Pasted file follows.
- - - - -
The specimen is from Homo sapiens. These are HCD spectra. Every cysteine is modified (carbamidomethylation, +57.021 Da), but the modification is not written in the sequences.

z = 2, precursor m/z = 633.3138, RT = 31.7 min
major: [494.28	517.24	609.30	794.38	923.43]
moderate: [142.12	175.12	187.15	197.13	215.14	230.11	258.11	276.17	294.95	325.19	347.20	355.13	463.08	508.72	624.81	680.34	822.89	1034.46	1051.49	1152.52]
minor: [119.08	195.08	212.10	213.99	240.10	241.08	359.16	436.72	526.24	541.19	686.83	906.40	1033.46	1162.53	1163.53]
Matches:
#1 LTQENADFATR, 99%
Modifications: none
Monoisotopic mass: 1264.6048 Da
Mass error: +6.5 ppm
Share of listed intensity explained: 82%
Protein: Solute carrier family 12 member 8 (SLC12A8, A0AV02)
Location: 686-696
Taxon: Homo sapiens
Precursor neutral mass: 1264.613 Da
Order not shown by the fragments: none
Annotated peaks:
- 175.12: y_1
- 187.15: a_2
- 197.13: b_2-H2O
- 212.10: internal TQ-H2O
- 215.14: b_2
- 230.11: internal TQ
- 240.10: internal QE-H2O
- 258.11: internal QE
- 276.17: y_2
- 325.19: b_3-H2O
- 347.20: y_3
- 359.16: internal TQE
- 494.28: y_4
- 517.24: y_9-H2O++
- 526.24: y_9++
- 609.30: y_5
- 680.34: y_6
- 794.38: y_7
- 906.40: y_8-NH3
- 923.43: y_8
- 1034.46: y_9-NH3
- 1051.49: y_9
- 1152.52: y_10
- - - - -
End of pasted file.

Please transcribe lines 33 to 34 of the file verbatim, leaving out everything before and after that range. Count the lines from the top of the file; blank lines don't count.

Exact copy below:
- 609.30: y_5
- 680.34: y_6